Let’s get one thing straight right out of the gate: I am not a Social Media Guru. I’m not a rock star either, but I’d be okay with the fast cars. I’m definitely not a swami. I am simply Darlene McCarty Cohn: writer, marketer, and educator. I’m good with that. “Guru” is a little too high-maintenance for me.
There’s nothing any more mysterious about digital marketing than about any other kind of marketing. But those of us in the field like to talk about “branding,” and if you’re in a shiny new industry where you get to make up your own title, well, why not brand yourself a guru? Beats “Chatter Monkey.”
Personally, I’d rather skip the pretentious title and just get to work. So here’s mine: D. Cohn Communications does social marketing management. In other words, I’m an organized, flexible writer who is good with computers. That’s a bit much to fit on a business card, though.
Like any marketer, my goal is to help you develop business. To do that, I create and maintain your digital marketing tools. I set up your business’s social media accounts, and then I write the posts. I take care of your web page. I write your blogs. I help you keep your email list up to date. I write your monthly newsletters. I make PowerPoint presentations. You get the idea. However, before you shrug your shoulders and say, “Big deal. Anyone can do that. I’m on Facebook every day,” let me explain why what I do is important. Have a look back at my self-description:
1. I’m an organized
Using social media for marketing doesn’t work if you make an account for your business and then all but abandon it. If you’re not making regular posts – whether on Facebook, Twitter, a blog, or any other platform, your account is doing you more harm than good. These tools only work if they’re kept up-to-date. Without fresh, interesting material, readers stop reading. Worse, an empty page is like an empty shop window – it looks like no one cares about it, even if the truth is you’re just too busy to keep up with it.
So you let me worry about that. I keep your pages and accounts current with custom-made content that will draw attention to your business. All your new and loyal customers will be so impressed they’ll call you a social media guru. Don’t argue. Just thank them and smile mysteriously.
2. flexible writer
Sure, your kid is a whiz with Facebook. So are a lot of people. But not everyone is an expert communicator focused on getting you new customers. Fine tuning your business’s voice, tone, and message means defining your brand and matching that brand across all your marketing tools – from newspaper ad to tweet. For that, you need a flexible writer. Your business’s Facebook posts should not sound like your teenager wrote them – unless your customers are your teenager’s friends. Your blog won’t sound like my blog. It will be about topics important to you and your customers, written in a voice to match your business.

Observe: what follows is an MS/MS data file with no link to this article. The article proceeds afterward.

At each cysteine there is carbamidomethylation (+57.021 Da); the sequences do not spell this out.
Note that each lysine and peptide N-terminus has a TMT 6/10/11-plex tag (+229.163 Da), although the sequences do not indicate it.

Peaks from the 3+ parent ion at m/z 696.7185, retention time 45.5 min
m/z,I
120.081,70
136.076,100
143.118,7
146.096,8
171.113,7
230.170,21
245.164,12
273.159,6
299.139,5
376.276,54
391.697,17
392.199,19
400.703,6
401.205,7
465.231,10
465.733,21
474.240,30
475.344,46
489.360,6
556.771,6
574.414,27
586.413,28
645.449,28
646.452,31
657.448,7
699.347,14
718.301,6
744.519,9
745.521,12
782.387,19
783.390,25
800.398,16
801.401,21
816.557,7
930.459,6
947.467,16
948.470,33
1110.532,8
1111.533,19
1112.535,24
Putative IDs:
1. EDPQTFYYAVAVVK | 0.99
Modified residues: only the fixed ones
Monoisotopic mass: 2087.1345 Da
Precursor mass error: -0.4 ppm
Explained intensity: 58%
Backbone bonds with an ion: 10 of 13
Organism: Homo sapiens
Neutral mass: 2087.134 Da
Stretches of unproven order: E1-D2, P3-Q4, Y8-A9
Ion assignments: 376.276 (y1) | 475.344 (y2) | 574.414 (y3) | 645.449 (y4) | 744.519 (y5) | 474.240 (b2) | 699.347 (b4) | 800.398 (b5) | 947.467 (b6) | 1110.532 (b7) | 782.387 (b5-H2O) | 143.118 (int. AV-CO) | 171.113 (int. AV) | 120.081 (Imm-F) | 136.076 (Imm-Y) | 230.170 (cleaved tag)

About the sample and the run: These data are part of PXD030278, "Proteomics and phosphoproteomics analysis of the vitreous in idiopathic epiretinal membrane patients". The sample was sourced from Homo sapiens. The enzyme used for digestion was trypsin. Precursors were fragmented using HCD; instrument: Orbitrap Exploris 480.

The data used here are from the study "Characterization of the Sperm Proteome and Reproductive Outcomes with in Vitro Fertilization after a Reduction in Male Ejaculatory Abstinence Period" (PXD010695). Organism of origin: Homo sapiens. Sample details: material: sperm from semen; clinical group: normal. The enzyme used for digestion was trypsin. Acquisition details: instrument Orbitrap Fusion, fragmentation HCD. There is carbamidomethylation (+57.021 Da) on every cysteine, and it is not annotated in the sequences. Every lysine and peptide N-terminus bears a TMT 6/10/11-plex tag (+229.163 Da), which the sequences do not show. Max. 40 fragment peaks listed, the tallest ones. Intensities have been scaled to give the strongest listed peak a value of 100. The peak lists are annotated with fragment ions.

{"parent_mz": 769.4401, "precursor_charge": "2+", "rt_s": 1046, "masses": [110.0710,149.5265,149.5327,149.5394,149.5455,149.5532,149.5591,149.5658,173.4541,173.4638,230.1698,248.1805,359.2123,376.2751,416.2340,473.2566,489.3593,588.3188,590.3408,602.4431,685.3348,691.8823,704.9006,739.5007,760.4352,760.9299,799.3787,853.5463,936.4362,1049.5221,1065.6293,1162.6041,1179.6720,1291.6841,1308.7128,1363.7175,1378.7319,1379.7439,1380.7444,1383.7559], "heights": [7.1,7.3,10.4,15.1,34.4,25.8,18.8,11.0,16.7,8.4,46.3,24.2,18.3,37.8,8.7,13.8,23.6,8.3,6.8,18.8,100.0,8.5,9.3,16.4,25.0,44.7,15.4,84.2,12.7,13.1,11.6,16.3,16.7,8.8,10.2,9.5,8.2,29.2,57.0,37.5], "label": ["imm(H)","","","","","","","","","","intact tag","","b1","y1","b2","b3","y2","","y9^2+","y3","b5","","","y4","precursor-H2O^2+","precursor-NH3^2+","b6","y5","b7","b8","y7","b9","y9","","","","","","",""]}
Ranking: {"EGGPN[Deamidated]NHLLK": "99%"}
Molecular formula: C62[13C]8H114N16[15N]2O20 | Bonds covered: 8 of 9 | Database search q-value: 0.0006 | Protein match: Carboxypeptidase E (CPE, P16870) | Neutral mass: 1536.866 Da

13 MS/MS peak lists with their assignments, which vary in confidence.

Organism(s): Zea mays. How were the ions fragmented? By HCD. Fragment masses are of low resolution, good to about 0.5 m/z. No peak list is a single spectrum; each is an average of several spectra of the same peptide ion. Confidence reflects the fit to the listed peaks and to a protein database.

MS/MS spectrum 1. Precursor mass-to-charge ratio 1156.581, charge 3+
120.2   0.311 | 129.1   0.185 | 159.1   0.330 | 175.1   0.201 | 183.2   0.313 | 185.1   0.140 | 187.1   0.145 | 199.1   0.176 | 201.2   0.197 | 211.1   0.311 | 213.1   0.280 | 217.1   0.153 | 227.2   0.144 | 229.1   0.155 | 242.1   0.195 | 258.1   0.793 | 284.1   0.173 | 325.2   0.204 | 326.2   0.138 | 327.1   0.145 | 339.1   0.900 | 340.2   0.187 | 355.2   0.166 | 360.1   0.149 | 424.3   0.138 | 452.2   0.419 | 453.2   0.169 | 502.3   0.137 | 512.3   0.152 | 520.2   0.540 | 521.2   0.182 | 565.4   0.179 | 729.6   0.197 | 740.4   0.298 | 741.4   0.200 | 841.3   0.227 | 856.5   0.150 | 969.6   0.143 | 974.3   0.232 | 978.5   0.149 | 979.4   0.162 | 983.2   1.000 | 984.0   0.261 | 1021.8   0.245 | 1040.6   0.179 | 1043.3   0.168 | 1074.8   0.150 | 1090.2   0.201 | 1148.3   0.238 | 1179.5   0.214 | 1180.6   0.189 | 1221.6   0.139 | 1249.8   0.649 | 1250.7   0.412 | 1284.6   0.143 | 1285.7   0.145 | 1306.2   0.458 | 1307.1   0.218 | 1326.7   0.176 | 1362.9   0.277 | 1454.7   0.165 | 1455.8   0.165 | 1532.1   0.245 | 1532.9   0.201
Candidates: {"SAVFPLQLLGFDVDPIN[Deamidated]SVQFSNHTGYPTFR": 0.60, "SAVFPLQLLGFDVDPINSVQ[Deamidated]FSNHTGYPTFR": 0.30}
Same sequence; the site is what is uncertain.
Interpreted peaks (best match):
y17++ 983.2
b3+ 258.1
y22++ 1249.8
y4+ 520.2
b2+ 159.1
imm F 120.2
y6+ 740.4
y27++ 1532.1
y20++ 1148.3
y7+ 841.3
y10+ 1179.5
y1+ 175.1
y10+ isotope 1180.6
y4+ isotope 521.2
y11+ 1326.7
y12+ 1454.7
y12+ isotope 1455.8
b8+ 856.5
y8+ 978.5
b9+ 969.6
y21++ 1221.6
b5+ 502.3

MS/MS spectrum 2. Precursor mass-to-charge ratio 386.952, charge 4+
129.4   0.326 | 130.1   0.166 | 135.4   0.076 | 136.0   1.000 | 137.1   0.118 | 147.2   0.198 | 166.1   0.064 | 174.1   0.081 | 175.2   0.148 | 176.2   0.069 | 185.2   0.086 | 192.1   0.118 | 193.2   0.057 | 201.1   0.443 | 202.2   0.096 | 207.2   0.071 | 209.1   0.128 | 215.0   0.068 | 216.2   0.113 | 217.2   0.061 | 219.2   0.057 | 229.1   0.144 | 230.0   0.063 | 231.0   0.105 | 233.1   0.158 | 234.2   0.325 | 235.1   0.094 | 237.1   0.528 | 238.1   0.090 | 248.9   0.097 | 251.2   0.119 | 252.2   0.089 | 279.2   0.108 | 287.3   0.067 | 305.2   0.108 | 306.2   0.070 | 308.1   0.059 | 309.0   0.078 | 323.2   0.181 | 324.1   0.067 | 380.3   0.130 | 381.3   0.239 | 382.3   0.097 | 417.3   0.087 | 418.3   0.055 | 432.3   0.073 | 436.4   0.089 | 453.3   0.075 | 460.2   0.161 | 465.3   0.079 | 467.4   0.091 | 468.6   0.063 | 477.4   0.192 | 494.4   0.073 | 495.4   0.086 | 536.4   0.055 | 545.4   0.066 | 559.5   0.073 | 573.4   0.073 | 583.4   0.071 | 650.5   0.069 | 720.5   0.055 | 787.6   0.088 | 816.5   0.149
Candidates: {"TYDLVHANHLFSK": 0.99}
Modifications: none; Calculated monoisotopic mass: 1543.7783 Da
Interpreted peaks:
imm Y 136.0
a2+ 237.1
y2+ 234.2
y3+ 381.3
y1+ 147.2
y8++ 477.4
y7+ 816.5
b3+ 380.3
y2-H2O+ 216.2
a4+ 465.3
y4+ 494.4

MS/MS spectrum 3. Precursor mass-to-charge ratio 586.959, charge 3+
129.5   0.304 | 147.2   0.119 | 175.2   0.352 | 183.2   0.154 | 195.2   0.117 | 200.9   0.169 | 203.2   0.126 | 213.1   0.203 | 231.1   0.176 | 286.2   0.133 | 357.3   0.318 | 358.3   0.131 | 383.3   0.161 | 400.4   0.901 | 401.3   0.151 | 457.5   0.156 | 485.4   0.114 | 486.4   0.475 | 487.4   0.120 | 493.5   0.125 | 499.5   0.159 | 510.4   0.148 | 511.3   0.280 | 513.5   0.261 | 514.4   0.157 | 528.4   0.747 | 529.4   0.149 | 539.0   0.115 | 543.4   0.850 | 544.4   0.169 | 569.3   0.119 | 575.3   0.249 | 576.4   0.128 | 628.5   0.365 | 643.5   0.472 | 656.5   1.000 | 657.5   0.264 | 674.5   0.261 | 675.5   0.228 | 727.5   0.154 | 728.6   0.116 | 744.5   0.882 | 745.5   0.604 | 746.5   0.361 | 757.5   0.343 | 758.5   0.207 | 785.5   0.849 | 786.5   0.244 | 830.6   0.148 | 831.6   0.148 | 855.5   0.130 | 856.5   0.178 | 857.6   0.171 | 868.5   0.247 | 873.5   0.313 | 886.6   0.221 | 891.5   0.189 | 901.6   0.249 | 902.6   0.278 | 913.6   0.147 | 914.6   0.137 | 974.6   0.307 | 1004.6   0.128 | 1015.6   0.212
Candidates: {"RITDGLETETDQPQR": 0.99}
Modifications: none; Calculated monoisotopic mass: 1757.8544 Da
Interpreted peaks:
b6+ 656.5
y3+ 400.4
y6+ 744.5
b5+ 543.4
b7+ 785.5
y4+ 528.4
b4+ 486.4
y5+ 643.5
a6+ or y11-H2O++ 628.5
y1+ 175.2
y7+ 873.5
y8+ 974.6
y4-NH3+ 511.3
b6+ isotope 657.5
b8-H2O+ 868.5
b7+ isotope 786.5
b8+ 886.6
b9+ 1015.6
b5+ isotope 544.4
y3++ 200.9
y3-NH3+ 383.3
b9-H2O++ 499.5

(Plus, I’m really good with punctuation and grammar. I even know what a semi-colon does; it does this.)
3. who is good with computers.
I know what all those annoying little buttons do, and I actually read the fine print when the rules change. How’s that?
I find digital media fascinating, but I don’t expect my clients to. I do a lot of research, and I could write a blog on social media trends, peppered with jargon, droning on about metrics and peak usage times. That might impress other social media specialists, it might get me closer to guru-hood, but it’s really not my style. My job is to take all of those worries off of your shoulders and let you focus on what you do best – whatever that may be.
There’s no magic in using the Internet. You don’t have to go through an initiation by fire to rock your Twitter feed. What you might need is someone to show you how. I may not be a sage, but I’m hoping you’ll keep reading my blog as it grows, because I do have a social media philosophy I firmly believe in. Social marketing is powerful because the guiding principal is sharing, which I define very literally. Beyond generating new likes and leads, sharing – as in giving away part of what you have – generates good will, faith, and loyalty. It’s what makes networking useful. It’s why we value education. I will coach you to give away some of your expertise to draw in new clients, and I’m going to do the same here. So stay tuned to this blog for practical tips about how to make your digital tools work harder for you.
I suppose you could call me “maven.” That’s kind of cool.